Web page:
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More articles on Personal, Team, and Organizational Effectiveness:
- Email Antics: III
- Nearly everyone complains that email is a time waster. Yet much of the problem results from our own
actions. Here's Part III of a little catalog of things we do that help waste our time.
- FedEx, Flocks, and Frames of Reference
- Your point of view — or reference frame — affects what you see, and how you experience the
world around you. By choosing a reference frame consciously, you can see things differently, and open
a universe of new choices.
- Some Limits of Root Cause Analysis
- Root Cause Analysis uses powerful tools for finding the sources of process problems. The approach has
been so successful that it has become a way of thinking about organizational patterns. Yet, resolving
organizational problems this way sometimes works — and sometimes fails. Why?
- The Questions Not Asked
- Often, the path to forward progress is open and waiting, but we don't recognize it, or we convince ourselves
it isn't there. Learning to see what we believe isn't there is difficult. Here are some reasons why.
- Guidelines for Sharing "Resources"
- Often, team members belong to several different teams. The leaders of teams whose members have divided
responsibilities must sometimes contend with each other for the efforts and energies of the people they
share. Here are some suggestions for sharing people effectively.
Forthcoming issues of Point Lookout
- Coming March 4: Workplace Remorse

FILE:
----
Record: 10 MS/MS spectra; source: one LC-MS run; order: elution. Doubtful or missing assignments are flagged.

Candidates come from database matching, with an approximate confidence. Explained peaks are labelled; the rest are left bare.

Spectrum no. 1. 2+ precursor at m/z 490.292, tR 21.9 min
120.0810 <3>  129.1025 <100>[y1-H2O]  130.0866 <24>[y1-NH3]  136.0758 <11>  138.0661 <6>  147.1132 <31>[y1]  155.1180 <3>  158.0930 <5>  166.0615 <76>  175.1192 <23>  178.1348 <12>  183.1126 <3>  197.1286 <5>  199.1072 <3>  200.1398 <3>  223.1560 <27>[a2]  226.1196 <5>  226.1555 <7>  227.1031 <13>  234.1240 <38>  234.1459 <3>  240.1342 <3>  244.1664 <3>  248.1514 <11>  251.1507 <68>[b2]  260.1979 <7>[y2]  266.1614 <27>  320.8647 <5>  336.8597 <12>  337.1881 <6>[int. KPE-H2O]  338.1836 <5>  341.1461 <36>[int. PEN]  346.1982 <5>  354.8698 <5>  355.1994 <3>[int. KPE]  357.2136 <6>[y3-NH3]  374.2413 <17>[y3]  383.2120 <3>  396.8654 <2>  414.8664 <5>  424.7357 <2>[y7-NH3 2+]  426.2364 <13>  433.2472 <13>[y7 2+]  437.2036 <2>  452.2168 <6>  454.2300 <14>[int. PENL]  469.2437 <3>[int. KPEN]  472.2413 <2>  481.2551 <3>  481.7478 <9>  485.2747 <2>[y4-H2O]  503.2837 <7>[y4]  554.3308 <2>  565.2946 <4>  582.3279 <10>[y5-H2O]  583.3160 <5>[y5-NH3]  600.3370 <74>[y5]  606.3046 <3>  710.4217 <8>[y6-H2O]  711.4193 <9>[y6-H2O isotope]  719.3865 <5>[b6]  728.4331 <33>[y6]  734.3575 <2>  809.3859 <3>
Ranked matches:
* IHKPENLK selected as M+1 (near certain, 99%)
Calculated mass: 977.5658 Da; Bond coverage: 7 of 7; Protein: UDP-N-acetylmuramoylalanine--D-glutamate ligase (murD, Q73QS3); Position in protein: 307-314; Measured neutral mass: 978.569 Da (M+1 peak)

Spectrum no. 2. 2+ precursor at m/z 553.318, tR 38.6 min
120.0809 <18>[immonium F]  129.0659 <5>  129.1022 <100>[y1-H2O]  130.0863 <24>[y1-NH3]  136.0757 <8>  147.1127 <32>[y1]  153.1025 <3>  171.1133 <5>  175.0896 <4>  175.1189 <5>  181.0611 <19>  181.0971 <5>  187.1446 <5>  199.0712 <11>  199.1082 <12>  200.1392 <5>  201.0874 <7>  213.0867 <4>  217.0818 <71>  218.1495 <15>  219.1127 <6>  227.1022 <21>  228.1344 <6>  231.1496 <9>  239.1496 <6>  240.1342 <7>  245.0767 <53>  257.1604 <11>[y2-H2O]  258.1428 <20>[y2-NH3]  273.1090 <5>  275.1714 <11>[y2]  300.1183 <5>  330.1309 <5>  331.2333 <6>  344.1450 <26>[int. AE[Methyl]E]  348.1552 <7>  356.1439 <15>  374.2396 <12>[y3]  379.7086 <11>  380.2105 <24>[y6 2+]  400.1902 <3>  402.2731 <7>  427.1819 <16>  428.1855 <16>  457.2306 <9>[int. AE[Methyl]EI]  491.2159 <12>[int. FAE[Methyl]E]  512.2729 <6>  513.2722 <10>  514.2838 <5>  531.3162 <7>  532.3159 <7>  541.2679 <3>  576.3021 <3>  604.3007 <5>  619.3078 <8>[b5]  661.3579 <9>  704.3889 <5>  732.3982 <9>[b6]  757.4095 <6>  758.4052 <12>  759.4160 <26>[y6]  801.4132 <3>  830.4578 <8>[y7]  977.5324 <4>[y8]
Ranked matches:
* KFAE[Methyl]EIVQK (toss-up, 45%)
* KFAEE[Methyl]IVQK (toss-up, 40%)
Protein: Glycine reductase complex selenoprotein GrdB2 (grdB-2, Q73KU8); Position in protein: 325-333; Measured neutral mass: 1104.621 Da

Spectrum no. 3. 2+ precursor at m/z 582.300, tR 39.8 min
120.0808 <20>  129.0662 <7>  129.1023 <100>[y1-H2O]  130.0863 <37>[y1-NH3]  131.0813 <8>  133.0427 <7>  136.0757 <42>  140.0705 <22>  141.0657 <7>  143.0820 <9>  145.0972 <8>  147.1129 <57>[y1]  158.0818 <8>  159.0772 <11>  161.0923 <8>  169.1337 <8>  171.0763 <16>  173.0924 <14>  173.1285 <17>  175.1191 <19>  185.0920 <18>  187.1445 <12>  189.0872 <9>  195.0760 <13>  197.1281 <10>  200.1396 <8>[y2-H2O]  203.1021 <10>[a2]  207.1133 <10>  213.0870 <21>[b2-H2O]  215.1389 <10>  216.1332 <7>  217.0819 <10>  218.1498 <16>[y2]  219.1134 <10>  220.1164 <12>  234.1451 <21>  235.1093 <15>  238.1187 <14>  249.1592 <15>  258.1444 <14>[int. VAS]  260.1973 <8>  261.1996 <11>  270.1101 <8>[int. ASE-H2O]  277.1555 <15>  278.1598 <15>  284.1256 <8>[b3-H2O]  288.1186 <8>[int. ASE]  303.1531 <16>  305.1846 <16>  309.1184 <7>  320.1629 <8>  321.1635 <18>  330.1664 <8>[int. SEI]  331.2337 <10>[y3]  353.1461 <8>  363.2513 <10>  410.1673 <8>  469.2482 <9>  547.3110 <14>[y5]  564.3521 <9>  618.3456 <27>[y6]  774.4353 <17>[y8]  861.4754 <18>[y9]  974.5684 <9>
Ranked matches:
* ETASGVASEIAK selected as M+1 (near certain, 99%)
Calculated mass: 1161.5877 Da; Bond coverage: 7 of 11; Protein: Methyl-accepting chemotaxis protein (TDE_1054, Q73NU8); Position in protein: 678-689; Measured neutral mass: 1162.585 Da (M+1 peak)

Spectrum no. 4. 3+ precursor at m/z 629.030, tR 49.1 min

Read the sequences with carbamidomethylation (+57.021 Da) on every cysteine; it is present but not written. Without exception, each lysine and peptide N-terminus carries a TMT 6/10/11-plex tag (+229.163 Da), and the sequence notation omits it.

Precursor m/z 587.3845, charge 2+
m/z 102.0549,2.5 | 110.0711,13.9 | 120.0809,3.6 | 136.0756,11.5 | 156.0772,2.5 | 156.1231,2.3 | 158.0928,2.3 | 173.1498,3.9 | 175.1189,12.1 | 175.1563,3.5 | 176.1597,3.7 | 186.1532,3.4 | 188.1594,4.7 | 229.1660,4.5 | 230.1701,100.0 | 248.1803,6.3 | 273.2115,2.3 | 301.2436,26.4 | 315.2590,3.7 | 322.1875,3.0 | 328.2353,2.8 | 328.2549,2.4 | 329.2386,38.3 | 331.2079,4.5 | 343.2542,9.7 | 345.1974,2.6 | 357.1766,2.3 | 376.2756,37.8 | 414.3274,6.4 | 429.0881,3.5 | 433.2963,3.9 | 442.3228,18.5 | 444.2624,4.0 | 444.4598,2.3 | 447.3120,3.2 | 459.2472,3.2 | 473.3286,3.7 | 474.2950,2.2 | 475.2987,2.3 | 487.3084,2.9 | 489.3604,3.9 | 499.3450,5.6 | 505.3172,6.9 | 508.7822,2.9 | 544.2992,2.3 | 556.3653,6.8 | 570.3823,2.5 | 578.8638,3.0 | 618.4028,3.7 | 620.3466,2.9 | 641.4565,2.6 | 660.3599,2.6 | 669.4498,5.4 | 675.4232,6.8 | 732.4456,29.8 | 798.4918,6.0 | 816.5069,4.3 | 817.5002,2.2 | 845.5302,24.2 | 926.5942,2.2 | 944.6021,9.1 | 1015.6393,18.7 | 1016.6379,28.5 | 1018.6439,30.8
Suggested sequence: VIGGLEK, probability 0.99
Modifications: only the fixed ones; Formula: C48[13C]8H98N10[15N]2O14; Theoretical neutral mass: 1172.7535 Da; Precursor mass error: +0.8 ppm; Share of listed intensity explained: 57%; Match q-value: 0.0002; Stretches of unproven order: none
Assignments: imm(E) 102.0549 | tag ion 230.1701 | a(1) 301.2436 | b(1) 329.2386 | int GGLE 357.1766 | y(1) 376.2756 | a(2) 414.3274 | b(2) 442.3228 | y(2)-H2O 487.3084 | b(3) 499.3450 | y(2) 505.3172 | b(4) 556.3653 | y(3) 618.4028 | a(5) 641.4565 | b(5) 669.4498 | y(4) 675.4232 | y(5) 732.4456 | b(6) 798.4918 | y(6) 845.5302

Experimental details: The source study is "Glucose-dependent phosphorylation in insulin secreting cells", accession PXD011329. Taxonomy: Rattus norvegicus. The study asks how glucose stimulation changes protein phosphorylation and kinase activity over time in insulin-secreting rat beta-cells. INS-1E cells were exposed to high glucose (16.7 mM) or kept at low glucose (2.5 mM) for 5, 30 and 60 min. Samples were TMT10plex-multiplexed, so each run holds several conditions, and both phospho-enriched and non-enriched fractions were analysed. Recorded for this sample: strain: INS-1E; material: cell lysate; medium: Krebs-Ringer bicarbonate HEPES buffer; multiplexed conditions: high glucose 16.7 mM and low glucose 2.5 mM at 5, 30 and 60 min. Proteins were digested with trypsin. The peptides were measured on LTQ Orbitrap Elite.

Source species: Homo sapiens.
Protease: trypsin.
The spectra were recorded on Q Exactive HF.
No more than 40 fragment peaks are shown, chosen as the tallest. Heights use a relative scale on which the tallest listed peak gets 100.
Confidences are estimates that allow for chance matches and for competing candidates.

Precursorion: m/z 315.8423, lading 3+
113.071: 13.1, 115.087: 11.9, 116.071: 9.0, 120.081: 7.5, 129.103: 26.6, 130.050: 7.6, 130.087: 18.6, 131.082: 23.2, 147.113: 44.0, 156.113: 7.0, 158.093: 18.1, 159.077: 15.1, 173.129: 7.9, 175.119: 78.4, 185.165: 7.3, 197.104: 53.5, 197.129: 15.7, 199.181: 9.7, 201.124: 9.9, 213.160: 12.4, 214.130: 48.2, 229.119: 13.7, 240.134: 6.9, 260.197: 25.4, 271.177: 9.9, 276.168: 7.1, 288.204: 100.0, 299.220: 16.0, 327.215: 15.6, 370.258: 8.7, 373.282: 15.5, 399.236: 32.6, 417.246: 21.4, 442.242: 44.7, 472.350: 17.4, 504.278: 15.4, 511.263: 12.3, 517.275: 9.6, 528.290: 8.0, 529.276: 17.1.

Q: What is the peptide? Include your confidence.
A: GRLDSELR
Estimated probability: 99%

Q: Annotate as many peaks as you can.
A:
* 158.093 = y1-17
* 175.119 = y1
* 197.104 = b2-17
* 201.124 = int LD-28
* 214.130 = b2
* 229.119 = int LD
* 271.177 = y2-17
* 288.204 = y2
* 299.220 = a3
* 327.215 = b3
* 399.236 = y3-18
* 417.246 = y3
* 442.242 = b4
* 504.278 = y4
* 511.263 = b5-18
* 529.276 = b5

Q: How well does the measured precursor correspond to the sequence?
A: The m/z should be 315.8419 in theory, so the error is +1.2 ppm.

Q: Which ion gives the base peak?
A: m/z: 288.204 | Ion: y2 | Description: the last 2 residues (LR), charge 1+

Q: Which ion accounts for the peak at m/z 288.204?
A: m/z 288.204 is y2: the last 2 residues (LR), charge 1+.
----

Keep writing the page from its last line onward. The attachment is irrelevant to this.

- Remorse is an unpleasant emotion. But it need not be something we suppress or avoid. It can provide a path to a positive learning experience that adds meaning to life. Available here and by RSS on March 4.
- And on March 11: Contribution Misattribution
- In teams, acknowledging people for their contributions is essential for encouraging high performance. Failing to do so can be expensive. Three patterns of Contribution misattribution are especially costly: theft, rejection/transmigration, and eliding. Available here and by RSS on March 11.
I offer email and telephone coaching at both corporate and individual rates. Contact Rick for details at rbrenmhXARWRMUvVyOdHlner@ChacxgDmtwOKrxnripPCoCanyon.com or (650) 787-6475, or toll-free in the continental US at (866) 378-5470.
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- The Power Affect: How We Express Our Personal Power
Many people who possess real organizational power have a characteristic demeanor. It's the way they project their presence. I call this the power affect. Some people — call them power pretenders — adopt the power affect well before they attain significant organizational power. Unfortunately for their colleagues, and for their organizations, power pretenders can attain organizational power out of proportion to their merit or abilities. Understanding the power affect is therefore important for anyone who aims to attain power, or anyone who works with power pretenders. Read more about this program.